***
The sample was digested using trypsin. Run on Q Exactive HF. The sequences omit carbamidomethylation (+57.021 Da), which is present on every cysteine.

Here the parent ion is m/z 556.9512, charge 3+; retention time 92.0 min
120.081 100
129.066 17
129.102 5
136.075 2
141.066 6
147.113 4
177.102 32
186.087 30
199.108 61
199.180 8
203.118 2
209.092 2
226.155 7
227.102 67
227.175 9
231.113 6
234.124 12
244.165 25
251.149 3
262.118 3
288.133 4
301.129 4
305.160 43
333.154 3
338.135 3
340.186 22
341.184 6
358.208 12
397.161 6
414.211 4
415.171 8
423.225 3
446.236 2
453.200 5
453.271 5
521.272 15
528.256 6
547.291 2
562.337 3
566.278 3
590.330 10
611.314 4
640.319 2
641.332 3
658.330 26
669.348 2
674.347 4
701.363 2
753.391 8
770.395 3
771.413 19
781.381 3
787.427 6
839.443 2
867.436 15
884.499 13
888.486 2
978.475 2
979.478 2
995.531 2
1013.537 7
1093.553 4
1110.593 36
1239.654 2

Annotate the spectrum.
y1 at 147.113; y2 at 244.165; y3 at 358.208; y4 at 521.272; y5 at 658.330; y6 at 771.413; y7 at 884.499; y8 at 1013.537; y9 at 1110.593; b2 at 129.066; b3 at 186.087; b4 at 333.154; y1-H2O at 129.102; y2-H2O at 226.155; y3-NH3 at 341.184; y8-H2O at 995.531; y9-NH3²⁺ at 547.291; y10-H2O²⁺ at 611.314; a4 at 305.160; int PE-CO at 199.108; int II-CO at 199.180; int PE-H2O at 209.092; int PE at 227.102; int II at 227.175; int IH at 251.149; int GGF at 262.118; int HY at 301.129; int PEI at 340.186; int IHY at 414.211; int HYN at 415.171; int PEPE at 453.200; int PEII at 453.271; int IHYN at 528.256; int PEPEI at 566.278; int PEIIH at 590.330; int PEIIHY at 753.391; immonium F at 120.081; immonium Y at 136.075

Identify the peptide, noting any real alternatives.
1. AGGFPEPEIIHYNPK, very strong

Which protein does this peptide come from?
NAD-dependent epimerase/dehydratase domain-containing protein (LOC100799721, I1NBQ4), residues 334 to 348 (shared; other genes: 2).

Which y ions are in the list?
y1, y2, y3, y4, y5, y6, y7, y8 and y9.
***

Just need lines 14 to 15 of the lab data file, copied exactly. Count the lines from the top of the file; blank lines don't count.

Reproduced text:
209.092 2
226.155 7